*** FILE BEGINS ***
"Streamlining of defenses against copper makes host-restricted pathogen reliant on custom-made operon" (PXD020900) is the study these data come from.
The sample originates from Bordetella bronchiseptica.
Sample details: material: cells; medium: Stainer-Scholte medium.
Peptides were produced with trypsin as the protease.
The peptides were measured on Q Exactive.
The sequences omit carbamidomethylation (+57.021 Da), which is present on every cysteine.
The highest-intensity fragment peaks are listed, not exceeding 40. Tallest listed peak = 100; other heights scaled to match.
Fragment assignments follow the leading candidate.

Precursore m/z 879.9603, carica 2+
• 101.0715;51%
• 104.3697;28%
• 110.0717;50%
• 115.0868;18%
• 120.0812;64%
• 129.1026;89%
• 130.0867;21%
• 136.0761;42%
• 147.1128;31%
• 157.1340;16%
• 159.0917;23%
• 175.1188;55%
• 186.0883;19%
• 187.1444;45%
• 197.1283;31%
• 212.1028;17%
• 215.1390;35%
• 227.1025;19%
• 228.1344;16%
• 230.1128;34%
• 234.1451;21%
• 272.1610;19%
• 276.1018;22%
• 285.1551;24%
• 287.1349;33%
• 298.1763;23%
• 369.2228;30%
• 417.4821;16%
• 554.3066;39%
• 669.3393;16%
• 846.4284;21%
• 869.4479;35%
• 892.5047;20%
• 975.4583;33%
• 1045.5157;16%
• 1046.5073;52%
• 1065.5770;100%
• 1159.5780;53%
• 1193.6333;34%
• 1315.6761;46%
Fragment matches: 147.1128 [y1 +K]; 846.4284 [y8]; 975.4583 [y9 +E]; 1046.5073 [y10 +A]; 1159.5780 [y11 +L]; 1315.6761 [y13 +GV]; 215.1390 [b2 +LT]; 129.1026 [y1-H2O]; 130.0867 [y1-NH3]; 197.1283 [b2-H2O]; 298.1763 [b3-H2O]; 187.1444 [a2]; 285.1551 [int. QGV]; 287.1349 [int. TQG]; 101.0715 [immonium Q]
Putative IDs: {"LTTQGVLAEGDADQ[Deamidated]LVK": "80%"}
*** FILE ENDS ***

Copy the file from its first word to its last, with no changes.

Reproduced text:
"Streamlining of defenses against copper makes host-restricted pathogen reliant on custom-made operon" (PXD020900) is the study these data come from.
The sample originates from Bordetella bronchiseptica.
Sample details: material: cells; medium: Stainer-Scholte medium.
Peptides were produced with trypsin as the protease.
The peptides were measured on Q Exactive.
The sequences omit carbamidomethylation (+57.021 Da), which is present on every cysteine.
The highest-intensity fragment peaks are listed, not exceeding 40. Tallest listed peak = 100; other heights scaled to match.
Fragment assignments follow the leading candidate.

Precursore m/z 879.9603, carica 2+
• 101.0715;51%
• 104.3697;28%
• 110.0717;50%
• 115.0868;18%
• 120.0812;64%
• 129.1026;89%
• 130.0867;21%
• 136.0761;42%
• 147.1128;31%
• 157.1340;16%
• 159.0917;23%
• 175.1188;55%
• 186.0883;19%
• 187.1444;45%
• 197.1283;31%
• 212.1028;17%
• 215.1390;35%
• 227.1025;19%
• 228.1344;16%
• 230.1128;34%
• 234.1451;21%
• 272.1610;19%
• 276.1018;22%
• 285.1551;24%
• 287.1349;33%
• 298.1763;23%
• 369.2228;30%
• 417.4821;16%
• 554.3066;39%
• 669.3393;16%
• 846.4284;21%
• 869.4479;35%
• 892.5047;20%
• 975.4583;33%
• 1045.5157;16%
• 1046.5073;52%
• 1065.5770;100%
• 1159.5780;53%
• 1193.6333;34%
• 1315.6761;46%
Fragment matches: 147.1128 [y1 +K]; 846.4284 [y8]; 975.4583 [y9 +E]; 1046.5073 [y10 +A]; 1159.5780 [y11 +L]; 1315.6761 [y13 +GV]; 215.1390 [b2 +LT]; 129.1026 [y1-H2O]; 130.0867 [y1-NH3]; 197.1283 [b2-H2O]; 298.1763 [b3-H2O]; 187.1444 [a2]; 285.1551 [int. QGV]; 287.1349 [int. TQG]; 101.0715 [immonium Q]
Putative IDs: {"LTTQGVLAEGDADQ[Deamidated]LVK": "80%"}